The writer’s brain, two months into the submission process.

Just over two months ago, I submitted my new contemporary romance to a publisher with whom I’ve never worked. It has potential for a three-part series and I believe it’s a fun and emotional ride of a novel. I have faith in this book. My beta readers told me they have faith in it as well.

However, submission is typically a long process. In general, one can expect a response from most romance publishers anywhere up to three months down the line and one wouldn’t send a query letter before that time is up.

We writers are insecure creatures though. Upon approaching the three month mark, my mind starts to play vicious little games with me. I thought it might be illuminating to share what occurs in a writer’s brain two months into the submission process.

Firstly, of course every writer thinks their book is a work of art. We dream of getting a response within the first week, saying, “This book is incredible! We must publish you now!” This is especially true if one has been published elsewhere before. When that doesn’t happen, the deflation begins. Deflation is a terrible monster with a soft footfall. You don’t hear it coming. All you know is you somehow feel off. Before you know it, you are standing in the pile of skin that used to house your confidence.

Self-doubt creeps in and is amplified with each week of no response. “Did I polish my manuscript enough?” “Did I miss any typos?” “Is my story of the tender love between an elephant shifter and a squirrel shifter just not compelling enough?”

I remind myself the publishers are busy. Not only do they have their in-house authors to support, they are constantly reading and acquiring new authors. But I’m supposed to be one of those new authors, right? RIGHT??

Sometimes one gets angry during this process. “So-and-so published fifty-seven of my previous books. Am I still not good enough for Publisher #2? Don’t they know who I am??”

(This is where I remind myself I’m not really all that well known and to stop using double question marks.)

I often enter a zen state around this point. All will be well. Things happen for a reason. Stop checking your emails. This builds character. Count your blessings and all that shit. The zen state lasts for about ten minutes.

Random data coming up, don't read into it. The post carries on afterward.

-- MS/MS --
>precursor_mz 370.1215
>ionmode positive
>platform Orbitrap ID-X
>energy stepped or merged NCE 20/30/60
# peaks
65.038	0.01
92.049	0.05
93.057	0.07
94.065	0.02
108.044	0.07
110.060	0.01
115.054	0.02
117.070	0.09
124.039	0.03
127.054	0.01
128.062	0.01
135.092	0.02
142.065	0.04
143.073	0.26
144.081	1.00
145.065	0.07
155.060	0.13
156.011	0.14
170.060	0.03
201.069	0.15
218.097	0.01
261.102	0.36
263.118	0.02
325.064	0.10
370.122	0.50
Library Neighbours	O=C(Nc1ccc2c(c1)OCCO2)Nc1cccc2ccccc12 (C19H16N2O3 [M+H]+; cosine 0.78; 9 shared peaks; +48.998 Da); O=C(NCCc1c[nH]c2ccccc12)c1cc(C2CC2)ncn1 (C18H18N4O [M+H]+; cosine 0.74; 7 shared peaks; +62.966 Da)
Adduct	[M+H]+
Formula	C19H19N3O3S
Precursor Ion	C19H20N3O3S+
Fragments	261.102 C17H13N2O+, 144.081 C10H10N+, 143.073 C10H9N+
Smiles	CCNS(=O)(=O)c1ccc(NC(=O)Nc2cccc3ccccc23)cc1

Somehow I force myself not to dwell on my submission for a couple of weeks. I write something new. Onward and upward, right? Things are good. I am the epitome of patience.

I hear about someone else who just got accepted by Publisher #2.  I bite my nails down to the quick.

I start to play the “I love you, I hate you” game. Maybe I don’t WANT to be published by these guys. Maybe they don’t understand my work. Of course, I only indulge in this train of thought for a short time. I really do want to be published by them.

A friend reminds me the editors are probably busy with such-and-such. I get it. My logical brain understands. My heart, not so much. I begin to wonder if the editors have even seen my manuscript yet. What if it’s still sitting in the slush pile? What if my email somehow got lost? A whole other set of worries set in.

It’s all rather ridiculous, isn’t it? However, for many of us, I have no doubt we play at least a few of these mind games. Why would anyone willingly put themselves through this mental chaos? Because that is how it’s done. Because when that book is accepted, our jubilation is all-encompassing. “Finally, a publisher who understands me! I have been validated. I love these guys! They rock.”

The game begins again.

I will be sure to let you know how things go.


16 thoughts on “The writer’s brain, two months into the submission process.

  1. “Before you know it, you are standing in the pile of skin that used to house your confidence.”

    For that line alone, I believe all publishers everywhere should be begging to have you as one of their house authors …

    You are a gem, madam.


  2. I love being self published now, but my editor wants me to toss around the idea of sending a submission to a particular publisher. I’ve paced and let the idea marinate. I’m still not sure I want to go through the headache of a publisher again, but the concept is on the rim of my brain. I’m going to need your support and hear about the congratulations party when you’re picked up. I might need the push to step off the cliff again! I know they’ll love ya!


    • You definitely have my support, no matter what road you choose. It has to fit, right? Thanks for your support, and know you have mine!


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